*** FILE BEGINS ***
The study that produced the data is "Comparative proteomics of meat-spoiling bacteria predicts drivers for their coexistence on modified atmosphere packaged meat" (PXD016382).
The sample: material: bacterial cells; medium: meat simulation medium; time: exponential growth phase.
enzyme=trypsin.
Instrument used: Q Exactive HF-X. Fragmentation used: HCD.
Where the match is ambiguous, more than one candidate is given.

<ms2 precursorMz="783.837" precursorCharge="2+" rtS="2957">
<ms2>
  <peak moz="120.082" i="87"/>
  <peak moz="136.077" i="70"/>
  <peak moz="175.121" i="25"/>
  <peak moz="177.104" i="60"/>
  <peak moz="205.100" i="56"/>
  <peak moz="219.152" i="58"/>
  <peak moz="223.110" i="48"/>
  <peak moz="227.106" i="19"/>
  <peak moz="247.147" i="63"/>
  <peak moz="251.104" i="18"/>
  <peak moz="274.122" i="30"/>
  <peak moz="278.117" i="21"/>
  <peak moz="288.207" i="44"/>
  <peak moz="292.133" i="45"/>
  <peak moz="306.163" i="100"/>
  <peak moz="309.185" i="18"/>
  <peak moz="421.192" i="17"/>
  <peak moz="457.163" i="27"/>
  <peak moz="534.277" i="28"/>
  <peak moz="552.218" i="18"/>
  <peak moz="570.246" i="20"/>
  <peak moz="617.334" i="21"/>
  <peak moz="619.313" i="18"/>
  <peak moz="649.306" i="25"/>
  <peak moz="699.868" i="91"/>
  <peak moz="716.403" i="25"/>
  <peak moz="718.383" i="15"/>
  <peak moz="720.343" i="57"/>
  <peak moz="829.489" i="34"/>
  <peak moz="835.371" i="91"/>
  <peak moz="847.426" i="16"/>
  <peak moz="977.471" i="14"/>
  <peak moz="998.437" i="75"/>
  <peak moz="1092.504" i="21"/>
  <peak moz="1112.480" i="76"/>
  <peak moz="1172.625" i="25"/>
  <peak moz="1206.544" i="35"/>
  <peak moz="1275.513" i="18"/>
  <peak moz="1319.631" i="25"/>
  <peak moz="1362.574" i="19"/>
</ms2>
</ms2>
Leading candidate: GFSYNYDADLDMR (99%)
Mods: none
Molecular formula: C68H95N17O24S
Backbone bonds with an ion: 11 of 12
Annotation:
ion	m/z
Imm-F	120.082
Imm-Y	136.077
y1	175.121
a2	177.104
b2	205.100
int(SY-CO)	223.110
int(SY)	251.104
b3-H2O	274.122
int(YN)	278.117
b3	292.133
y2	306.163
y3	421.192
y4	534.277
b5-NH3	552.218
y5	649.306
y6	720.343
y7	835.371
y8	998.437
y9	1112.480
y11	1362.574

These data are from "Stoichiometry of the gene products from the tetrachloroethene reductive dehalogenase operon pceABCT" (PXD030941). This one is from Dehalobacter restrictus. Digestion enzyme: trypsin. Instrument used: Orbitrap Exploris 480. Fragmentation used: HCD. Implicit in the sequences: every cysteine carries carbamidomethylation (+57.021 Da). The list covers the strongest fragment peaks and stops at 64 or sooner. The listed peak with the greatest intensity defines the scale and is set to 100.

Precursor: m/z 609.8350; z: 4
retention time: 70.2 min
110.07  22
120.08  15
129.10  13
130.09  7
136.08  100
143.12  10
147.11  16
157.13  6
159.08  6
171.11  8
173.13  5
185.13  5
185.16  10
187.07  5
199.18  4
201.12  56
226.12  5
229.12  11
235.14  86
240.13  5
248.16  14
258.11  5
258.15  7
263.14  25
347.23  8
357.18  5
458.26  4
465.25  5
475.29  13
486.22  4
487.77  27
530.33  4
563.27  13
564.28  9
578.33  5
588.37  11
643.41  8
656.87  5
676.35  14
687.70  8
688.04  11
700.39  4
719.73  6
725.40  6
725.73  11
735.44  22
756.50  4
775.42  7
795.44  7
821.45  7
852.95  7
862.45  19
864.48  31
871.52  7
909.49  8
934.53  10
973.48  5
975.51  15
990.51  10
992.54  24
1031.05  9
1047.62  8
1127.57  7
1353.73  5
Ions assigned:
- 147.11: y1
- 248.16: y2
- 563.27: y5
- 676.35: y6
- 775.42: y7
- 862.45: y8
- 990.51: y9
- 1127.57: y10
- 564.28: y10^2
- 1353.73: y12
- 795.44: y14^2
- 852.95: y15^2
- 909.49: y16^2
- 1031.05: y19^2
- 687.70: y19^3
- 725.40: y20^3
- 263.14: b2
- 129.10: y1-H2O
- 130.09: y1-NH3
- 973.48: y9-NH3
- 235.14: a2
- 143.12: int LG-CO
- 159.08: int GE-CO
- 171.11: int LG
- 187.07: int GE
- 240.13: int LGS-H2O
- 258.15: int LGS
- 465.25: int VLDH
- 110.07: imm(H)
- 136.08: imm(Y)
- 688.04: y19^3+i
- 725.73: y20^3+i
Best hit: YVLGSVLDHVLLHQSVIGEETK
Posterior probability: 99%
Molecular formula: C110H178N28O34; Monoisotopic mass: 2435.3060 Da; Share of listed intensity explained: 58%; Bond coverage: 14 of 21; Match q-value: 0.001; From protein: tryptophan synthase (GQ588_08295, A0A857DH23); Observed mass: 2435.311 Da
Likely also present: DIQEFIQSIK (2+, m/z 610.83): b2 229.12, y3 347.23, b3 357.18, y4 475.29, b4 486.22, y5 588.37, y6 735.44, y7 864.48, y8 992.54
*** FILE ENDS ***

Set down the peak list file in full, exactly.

The study that produced the data is "Comparative proteomics of meat-spoiling bacteria predicts drivers for their coexistence on modified atmosphere packaged meat" (PXD016382).
The sample: material: bacterial cells; medium: meat simulation medium; time: exponential growth phase.
enzyme=trypsin.
Instrument used: Q Exactive HF-X. Fragmentation used: HCD.
Where the match is ambiguous, more than one candidate is given.

<ms2 precursorMz="783.837" precursorCharge="2+" rtS="2957">
<ms2>
  <peak moz="120.082" i="87"/>
  <peak moz="136.077" i="70"/>
  <peak moz="175.121" i="25"/>
  <peak moz="177.104" i="60"/>
  <peak moz="205.100" i="56"/>
  <peak moz="219.152" i="58"/>
  <peak moz="223.110" i="48"/>
  <peak moz="227.106" i="19"/>
  <peak moz="247.147" i="63"/>
  <peak moz="251.104" i="18"/>
  <peak moz="274.122" i="30"/>
  <peak moz="278.117" i="21"/>
  <peak moz="288.207" i="44"/>
  <peak moz="292.133" i="45"/>
  <peak moz="306.163" i="100"/>
  <peak moz="309.185" i="18"/>
  <peak moz="421.192" i="17"/>
  <peak moz="457.163" i="27"/>
  <peak moz="534.277" i="28"/>
  <peak moz="552.218" i="18"/>
  <peak moz="570.246" i="20"/>
  <peak moz="617.334" i="21"/>
  <peak moz="619.313" i="18"/>
  <peak moz="649.306" i="25"/>
  <peak moz="699.868" i="91"/>
  <peak moz="716.403" i="25"/>
  <peak moz="718.383" i="15"/>
  <peak moz="720.343" i="57"/>
  <peak moz="829.489" i="34"/>
  <peak moz="835.371" i="91"/>
  <peak moz="847.426" i="16"/>
  <peak moz="977.471" i="14"/>
  <peak moz="998.437" i="75"/>
  <peak moz="1092.504" i="21"/>
  <peak moz="1112.480" i="76"/>
  <peak moz="1172.625" i="25"/>
  <peak moz="1206.544" i="35"/>
  <peak moz="1275.513" i="18"/>
  <peak moz="1319.631" i="25"/>
  <peak moz="1362.574" i="19"/>
</ms2>
</ms2>
Leading candidate: GFSYNYDADLDMR (99%)
Mods: none
Molecular formula: C68H95N17O24S
Backbone bonds with an ion: 11 of 12
Annotation:
ion	m/z
Imm-F	120.082
Imm-Y	136.077
y1	175.121
a2	177.104
b2	205.100
int(SY-CO)	223.110
int(SY)	251.104
b3-H2O	274.122
int(YN)	278.117
b3	292.133
y2	306.163
y3	421.192
y4	534.277
b5-NH3	552.218
y5	649.306
y6	720.343
y7	835.371
y8	998.437
y9	1112.480
y11	1362.574

These data are from "Stoichiometry of the gene products from the tetrachloroethene reductive dehalogenase operon pceABCT" (PXD030941). This one is from Dehalobacter restrictus. Digestion enzyme: trypsin. Instrument used: Orbitrap Exploris 480. Fragmentation used: HCD. Implicit in the sequences: every cysteine carries carbamidomethylation (+57.021 Da). The list covers the strongest fragment peaks and stops at 64 or sooner. The listed peak with the greatest intensity defines the scale and is set to 100.

Precursor: m/z 609.8350; z: 4
retention time: 70.2 min
110.07  22
120.08  15
129.10  13
130.09  7
136.08  100
143.12  10
147.11  16
157.13  6
159.08  6
171.11  8
173.13  5
185.13  5
185.16  10
187.07  5
199.18  4
201.12  56
226.12  5
229.12  11
235.14  86
240.13  5
248.16  14
258.11  5
258.15  7
263.14  25
347.23  8
357.18  5
458.26  4
465.25  5
475.29  13
486.22  4
487.77  27
530.33  4
563.27  13
564.28  9
578.33  5
588.37  11
643.41  8
656.87  5
676.35  14
687.70  8
688.04  11
700.39  4
719.73  6
725.40  6
725.73  11
735.44  22
756.50  4
775.42  7
795.44  7
821.45  7
852.95  7
862.45  19
864.48  31
871.52  7
909.49  8
934.53  10
973.48  5
975.51  15
990.51  10
992.54  24
1031.05  9
1047.62  8
1127.57  7
1353.73  5
Ions assigned:
- 147.11: y1
- 248.16: y2
- 563.27: y5
- 676.35: y6
- 775.42: y7
- 862.45: y8
- 990.51: y9
- 1127.57: y10
- 564.28: y10^2
- 1353.73: y12
- 795.44: y14^2
- 852.95: y15^2
- 909.49: y16^2
- 1031.05: y19^2
- 687.70: y19^3
- 725.40: y20^3
- 263.14: b2
- 129.10: y1-H2O
- 130.09: y1-NH3
- 973.48: y9-NH3
- 235.14: a2
- 143.12: int LG-CO
- 159.08: int GE-CO
- 171.11: int LG
- 187.07: int GE
- 240.13: int LGS-H2O
- 258.15: int LGS
- 465.25: int VLDH
- 110.07: imm(H)
- 136.08: imm(Y)
- 688.04: y19^3+i
- 725.73: y20^3+i
Best hit: YVLGSVLDHVLLHQSVIGEETK
Posterior probability: 99%
Molecular formula: C110H178N28O34; Monoisotopic mass: 2435.3060 Da; Share of listed intensity explained: 58%; Bond coverage: 14 of 21; Match q-value: 0.001; From protein: tryptophan synthase (GQ588_08295, A0A857DH23); Observed mass: 2435.311 Da
Likely also present: DIQEFIQSIK (2+, m/z 610.83): b2 229.12, y3 347.23, b3 357.18, y4 475.29, b4 486.22, y5 588.37, y6 735.44, y7 864.48, y8 992.54